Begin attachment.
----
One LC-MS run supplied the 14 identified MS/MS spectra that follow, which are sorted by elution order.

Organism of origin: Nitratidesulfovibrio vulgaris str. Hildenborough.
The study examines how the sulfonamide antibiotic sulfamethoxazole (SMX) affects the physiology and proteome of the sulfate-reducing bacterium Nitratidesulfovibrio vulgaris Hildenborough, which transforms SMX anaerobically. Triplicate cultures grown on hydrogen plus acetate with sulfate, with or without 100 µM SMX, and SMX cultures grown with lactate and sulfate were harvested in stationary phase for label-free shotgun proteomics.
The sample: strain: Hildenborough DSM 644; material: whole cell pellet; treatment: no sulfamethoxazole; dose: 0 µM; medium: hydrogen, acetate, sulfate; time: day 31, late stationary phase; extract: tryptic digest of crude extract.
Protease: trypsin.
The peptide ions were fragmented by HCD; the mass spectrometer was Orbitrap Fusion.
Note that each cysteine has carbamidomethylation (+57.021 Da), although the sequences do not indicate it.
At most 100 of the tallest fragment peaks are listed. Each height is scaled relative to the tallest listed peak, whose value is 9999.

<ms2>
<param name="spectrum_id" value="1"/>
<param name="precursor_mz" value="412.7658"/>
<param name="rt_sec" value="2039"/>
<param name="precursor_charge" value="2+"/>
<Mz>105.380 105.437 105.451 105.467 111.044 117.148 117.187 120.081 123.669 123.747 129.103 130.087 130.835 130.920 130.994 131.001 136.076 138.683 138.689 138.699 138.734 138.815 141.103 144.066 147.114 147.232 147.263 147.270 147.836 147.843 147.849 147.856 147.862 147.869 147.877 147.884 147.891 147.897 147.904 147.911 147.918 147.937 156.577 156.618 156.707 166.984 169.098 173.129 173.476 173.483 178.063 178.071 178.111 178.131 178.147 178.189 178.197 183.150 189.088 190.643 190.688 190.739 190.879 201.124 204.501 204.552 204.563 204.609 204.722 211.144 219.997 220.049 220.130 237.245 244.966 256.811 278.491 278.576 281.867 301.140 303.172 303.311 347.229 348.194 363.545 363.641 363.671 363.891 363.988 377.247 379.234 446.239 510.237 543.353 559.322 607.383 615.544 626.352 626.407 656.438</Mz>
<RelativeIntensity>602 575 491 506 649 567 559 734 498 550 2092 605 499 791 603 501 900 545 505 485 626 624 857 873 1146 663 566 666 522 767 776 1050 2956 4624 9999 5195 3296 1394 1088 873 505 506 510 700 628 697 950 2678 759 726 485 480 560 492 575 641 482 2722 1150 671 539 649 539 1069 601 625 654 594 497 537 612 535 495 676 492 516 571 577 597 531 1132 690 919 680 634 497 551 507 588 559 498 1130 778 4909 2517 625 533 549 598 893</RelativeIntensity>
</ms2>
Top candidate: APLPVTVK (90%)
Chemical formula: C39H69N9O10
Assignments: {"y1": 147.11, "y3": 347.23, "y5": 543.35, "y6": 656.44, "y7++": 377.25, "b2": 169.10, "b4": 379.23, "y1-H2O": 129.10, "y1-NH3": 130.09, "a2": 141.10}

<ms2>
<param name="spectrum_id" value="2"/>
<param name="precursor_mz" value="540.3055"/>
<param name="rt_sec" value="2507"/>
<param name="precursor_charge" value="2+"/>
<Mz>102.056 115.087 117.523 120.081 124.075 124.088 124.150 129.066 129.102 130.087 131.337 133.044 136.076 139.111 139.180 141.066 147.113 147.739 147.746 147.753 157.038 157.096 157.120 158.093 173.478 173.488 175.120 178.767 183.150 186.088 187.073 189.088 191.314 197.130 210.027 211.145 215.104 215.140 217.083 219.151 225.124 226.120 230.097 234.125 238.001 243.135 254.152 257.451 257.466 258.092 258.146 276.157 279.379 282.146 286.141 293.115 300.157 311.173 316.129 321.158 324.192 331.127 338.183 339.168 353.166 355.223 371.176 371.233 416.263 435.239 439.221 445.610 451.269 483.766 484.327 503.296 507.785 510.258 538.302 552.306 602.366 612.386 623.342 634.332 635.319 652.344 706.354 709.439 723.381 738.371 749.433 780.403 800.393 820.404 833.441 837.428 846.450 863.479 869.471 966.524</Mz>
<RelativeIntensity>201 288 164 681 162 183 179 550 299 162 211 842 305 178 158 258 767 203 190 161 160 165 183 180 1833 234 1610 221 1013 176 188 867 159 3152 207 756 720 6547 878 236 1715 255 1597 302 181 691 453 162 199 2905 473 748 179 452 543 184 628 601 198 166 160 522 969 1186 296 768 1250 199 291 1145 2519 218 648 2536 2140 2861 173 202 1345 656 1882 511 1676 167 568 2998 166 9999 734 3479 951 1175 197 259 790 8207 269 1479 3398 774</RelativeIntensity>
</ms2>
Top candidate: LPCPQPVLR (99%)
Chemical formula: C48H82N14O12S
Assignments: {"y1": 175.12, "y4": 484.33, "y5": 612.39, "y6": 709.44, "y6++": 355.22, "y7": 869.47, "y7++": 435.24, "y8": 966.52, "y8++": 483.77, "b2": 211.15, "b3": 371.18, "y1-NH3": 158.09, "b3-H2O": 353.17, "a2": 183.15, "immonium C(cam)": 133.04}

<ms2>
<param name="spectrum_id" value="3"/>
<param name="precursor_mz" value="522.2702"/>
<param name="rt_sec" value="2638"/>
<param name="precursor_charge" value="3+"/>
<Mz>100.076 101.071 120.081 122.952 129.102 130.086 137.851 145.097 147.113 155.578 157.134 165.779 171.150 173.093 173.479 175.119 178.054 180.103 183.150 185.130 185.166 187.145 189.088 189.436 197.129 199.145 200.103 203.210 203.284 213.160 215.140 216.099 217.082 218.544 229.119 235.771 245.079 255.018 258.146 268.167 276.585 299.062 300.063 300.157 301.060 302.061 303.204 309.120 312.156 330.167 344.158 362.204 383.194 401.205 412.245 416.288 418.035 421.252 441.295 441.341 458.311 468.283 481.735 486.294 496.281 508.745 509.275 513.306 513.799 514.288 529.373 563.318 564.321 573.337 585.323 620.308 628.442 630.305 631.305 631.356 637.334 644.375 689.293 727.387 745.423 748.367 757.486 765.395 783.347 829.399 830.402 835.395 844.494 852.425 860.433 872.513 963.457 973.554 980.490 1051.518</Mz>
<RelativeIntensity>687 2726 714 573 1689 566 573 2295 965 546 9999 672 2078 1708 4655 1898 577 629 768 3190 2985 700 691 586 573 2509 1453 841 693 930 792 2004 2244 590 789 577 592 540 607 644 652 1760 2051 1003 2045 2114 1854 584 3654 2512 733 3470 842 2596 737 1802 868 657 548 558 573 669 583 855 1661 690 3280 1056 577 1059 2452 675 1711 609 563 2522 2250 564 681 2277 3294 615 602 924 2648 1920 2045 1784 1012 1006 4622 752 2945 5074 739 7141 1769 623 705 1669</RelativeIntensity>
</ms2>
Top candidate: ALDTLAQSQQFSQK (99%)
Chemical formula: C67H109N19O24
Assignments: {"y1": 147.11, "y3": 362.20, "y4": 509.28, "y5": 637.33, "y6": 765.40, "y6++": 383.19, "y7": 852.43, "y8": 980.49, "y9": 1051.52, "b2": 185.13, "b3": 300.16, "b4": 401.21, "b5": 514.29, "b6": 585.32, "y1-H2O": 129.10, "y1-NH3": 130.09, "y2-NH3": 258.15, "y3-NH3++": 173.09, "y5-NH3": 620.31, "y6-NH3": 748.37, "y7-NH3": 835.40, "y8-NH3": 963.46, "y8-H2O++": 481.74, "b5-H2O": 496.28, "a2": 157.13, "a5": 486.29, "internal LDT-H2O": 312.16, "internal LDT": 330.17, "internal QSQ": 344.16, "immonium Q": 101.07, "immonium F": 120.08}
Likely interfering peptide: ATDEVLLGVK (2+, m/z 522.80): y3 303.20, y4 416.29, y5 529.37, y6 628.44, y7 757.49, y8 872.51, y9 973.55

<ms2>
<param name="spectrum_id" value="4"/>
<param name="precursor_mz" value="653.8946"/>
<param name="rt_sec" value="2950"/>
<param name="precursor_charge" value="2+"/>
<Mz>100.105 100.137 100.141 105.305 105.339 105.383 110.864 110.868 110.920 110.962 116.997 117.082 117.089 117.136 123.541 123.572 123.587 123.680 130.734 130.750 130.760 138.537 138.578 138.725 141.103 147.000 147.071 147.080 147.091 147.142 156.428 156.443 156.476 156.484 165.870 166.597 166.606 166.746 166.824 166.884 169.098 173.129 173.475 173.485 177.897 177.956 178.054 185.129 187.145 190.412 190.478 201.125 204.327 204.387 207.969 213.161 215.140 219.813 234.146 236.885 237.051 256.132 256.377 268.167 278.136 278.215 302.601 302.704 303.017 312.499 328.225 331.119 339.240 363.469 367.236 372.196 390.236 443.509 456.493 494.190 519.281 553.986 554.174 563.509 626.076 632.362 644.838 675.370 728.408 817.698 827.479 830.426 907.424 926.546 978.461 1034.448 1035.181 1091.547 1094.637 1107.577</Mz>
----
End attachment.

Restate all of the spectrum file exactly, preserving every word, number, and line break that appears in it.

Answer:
One LC-MS run supplied the 14 identified MS/MS spectra that follow, which are sorted by elution order.

Organism of origin: Nitratidesulfovibrio vulgaris str. Hildenborough.
The study examines how the sulfonamide antibiotic sulfamethoxazole (SMX) affects the physiology and proteome of the sulfate-reducing bacterium Nitratidesulfovibrio vulgaris Hildenborough, which transforms SMX anaerobically. Triplicate cultures grown on hydrogen plus acetate with sulfate, with or without 100 µM SMX, and SMX cultures grown with lactate and sulfate were harvested in stationary phase for label-free shotgun proteomics.
The sample: strain: Hildenborough DSM 644; material: whole cell pellet; treatment: no sulfamethoxazole; dose: 0 µM; medium: hydrogen, acetate, sulfate; time: day 31, late stationary phase; extract: tryptic digest of crude extract.
Protease: trypsin.
The peptide ions were fragmented by HCD; the mass spectrometer was Orbitrap Fusion.
Note that each cysteine has carbamidomethylation (+57.021 Da), although the sequences do not indicate it.
At most 100 of the tallest fragment peaks are listed. Each height is scaled relative to the tallest listed peak, whose value is 9999.

<ms2>
<param name="spectrum_id" value="1"/>
<param name="precursor_mz" value="412.7658"/>
<param name="rt_sec" value="2039"/>
<param name="precursor_charge" value="2+"/>
<Mz>105.380 105.437 105.451 105.467 111.044 117.148 117.187 120.081 123.669 123.747 129.103 130.087 130.835 130.920 130.994 131.001 136.076 138.683 138.689 138.699 138.734 138.815 141.103 144.066 147.114 147.232 147.263 147.270 147.836 147.843 147.849 147.856 147.862 147.869 147.877 147.884 147.891 147.897 147.904 147.911 147.918 147.937 156.577 156.618 156.707 166.984 169.098 173.129 173.476 173.483 178.063 178.071 178.111 178.131 178.147 178.189 178.197 183.150 189.088 190.643 190.688 190.739 190.879 201.124 204.501 204.552 204.563 204.609 204.722 211.144 219.997 220.049 220.130 237.245 244.966 256.811 278.491 278.576 281.867 301.140 303.172 303.311 347.229 348.194 363.545 363.641 363.671 363.891 363.988 377.247 379.234 446.239 510.237 543.353 559.322 607.383 615.544 626.352 626.407 656.438</Mz>
<RelativeIntensity>602 575 491 506 649 567 559 734 498 550 2092 605 499 791 603 501 900 545 505 485 626 624 857 873 1146 663 566 666 522 767 776 1050 2956 4624 9999 5195 3296 1394 1088 873 505 506 510 700 628 697 950 2678 759 726 485 480 560 492 575 641 482 2722 1150 671 539 649 539 1069 601 625 654 594 497 537 612 535 495 676 492 516 571 577 597 531 1132 690 919 680 634 497 551 507 588 559 498 1130 778 4909 2517 625 533 549 598 893</RelativeIntensity>
</ms2>
Top candidate: APLPVTVK (90%)
Chemical formula: C39H69N9O10
Assignments: {"y1": 147.11, "y3": 347.23, "y5": 543.35, "y6": 656.44, "y7++": 377.25, "b2": 169.10, "b4": 379.23, "y1-H2O": 129.10, "y1-NH3": 130.09, "a2": 141.10}

<ms2>
<param name="spectrum_id" value="2"/>
<param name="precursor_mz" value="540.3055"/>
<param name="rt_sec" value="2507"/>
<param name="precursor_charge" value="2+"/>
<Mz>102.056 115.087 117.523 120.081 124.075 124.088 124.150 129.066 129.102 130.087 131.337 133.044 136.076 139.111 139.180 141.066 147.113 147.739 147.746 147.753 157.038 157.096 157.120 158.093 173.478 173.488 175.120 178.767 183.150 186.088 187.073 189.088 191.314 197.130 210.027 211.145 215.104 215.140 217.083 219.151 225.124 226.120 230.097 234.125 238.001 243.135 254.152 257.451 257.466 258.092 258.146 276.157 279.379 282.146 286.141 293.115 300.157 311.173 316.129 321.158 324.192 331.127 338.183 339.168 353.166 355.223 371.176 371.233 416.263 435.239 439.221 445.610 451.269 483.766 484.327 503.296 507.785 510.258 538.302 552.306 602.366 612.386 623.342 634.332 635.319 652.344 706.354 709.439 723.381 738.371 749.433 780.403 800.393 820.404 833.441 837.428 846.450 863.479 869.471 966.524</Mz>
<RelativeIntensity>201 288 164 681 162 183 179 550 299 162 211 842 305 178 158 258 767 203 190 161 160 165 183 180 1833 234 1610 221 1013 176 188 867 159 3152 207 756 720 6547 878 236 1715 255 1597 302 181 691 453 162 199 2905 473 748 179 452 543 184 628 601 198 166 160 522 969 1186 296 768 1250 199 291 1145 2519 218 648 2536 2140 2861 173 202 1345 656 1882 511 1676 167 568 2998 166 9999 734 3479 951 1175 197 259 790 8207 269 1479 3398 774</RelativeIntensity>
</ms2>
Top candidate: LPCPQPVLR (99%)
Chemical formula: C48H82N14O12S
Assignments: {"y1": 175.12, "y4": 484.33, "y5": 612.39, "y6": 709.44, "y6++": 355.22, "y7": 869.47, "y7++": 435.24, "y8": 966.52, "y8++": 483.77, "b2": 211.15, "b3": 371.18, "y1-NH3": 158.09, "b3-H2O": 353.17, "a2": 183.15, "immonium C(cam)": 133.04}

<ms2>
<param name="spectrum_id" value="3"/>
<param name="precursor_mz" value="522.2702"/>
<param name="rt_sec" value="2638"/>
<param name="precursor_charge" value="3+"/>
<Mz>100.076 101.071 120.081 122.952 129.102 130.086 137.851 145.097 147.113 155.578 157.134 165.779 171.150 173.093 173.479 175.119 178.054 180.103 183.150 185.130 185.166 187.145 189.088 189.436 197.129 199.145 200.103 203.210 203.284 213.160 215.140 216.099 217.082 218.544 229.119 235.771 245.079 255.018 258.146 268.167 276.585 299.062 300.063 300.157 301.060 302.061 303.204 309.120 312.156 330.167 344.158 362.204 383.194 401.205 412.245 416.288 418.035 421.252 441.295 441.341 458.311 468.283 481.735 486.294 496.281 508.745 509.275 513.306 513.799 514.288 529.373 563.318 564.321 573.337 585.323 620.308 628.442 630.305 631.305 631.356 637.334 644.375 689.293 727.387 745.423 748.367 757.486 765.395 783.347 829.399 830.402 835.395 844.494 852.425 860.433 872.513 963.457 973.554 980.490 1051.518</Mz>
<RelativeIntensity>687 2726 714 573 1689 566 573 2295 965 546 9999 672 2078 1708 4655 1898 577 629 768 3190 2985 700 691 586 573 2509 1453 841 693 930 792 2004 2244 590 789 577 592 540 607 644 652 1760 2051 1003 2045 2114 1854 584 3654 2512 733 3470 842 2596 737 1802 868 657 548 558 573 669 583 855 1661 690 3280 1056 577 1059 2452 675 1711 609 563 2522 2250 564 681 2277 3294 615 602 924 2648 1920 2045 1784 1012 1006 4622 752 2945 5074 739 7141 1769 623 705 1669</RelativeIntensity>
</ms2>
Top candidate: ALDTLAQSQQFSQK (99%)
Chemical formula: C67H109N19O24
Assignments: {"y1": 147.11, "y3": 362.20, "y4": 509.28, "y5": 637.33, "y6": 765.40, "y6++": 383.19, "y7": 852.43, "y8": 980.49, "y9": 1051.52, "b2": 185.13, "b3": 300.16, "b4": 401.21, "b5": 514.29, "b6": 585.32, "y1-H2O": 129.10, "y1-NH3": 130.09, "y2-NH3": 258.15, "y3-NH3++": 173.09, "y5-NH3": 620.31, "y6-NH3": 748.37, "y7-NH3": 835.40, "y8-NH3": 963.46, "y8-H2O++": 481.74, "b5-H2O": 496.28, "a2": 157.13, "a5": 486.29, "internal LDT-H2O": 312.16, "internal LDT": 330.17, "internal QSQ": 344.16, "immonium Q": 101.07, "immonium F": 120.08}
Likely interfering peptide: ATDEVLLGVK (2+, m/z 522.80): y3 303.20, y4 416.29, y5 529.37, y6 628.44, y7 757.49, y8 872.51, y9 973.55

<ms2>
<param name="spectrum_id" value="4"/>
<param name="precursor_mz" value="653.8946"/>
<param name="rt_sec" value="2950"/>
<param name="precursor_charge" value="2+"/>
<Mz>100.105 100.137 100.141 105.305 105.339 105.383 110.864 110.868 110.920 110.962 116.997 117.082 117.089 117.136 123.541 123.572 123.587 123.680 130.734 130.750 130.760 138.537 138.578 138.725 141.103 147.000 147.071 147.080 147.091 147.142 156.428 156.443 156.476 156.484 165.870 166.597 166.606 166.746 166.824 166.884 169.098 173.129 173.475 173.485 177.897 177.956 178.054 185.129 187.145 190.412 190.478 201.125 204.327 204.387 207.969 213.161 215.140 219.813 234.146 236.885 237.051 256.132 256.377 268.167 278.136 278.215 302.601 302.704 303.017 312.499 328.225 331.119 339.240 363.469 367.236 372.196 390.236 443.509 456.493 494.190 519.281 553.986 554.174 563.509 626.076 632.362 644.838 675.370 728.408 817.698 827.479 830.426 907.424 926.546 978.461 1034.448 1035.181 1091.547 1094.637 1107.577</Mz>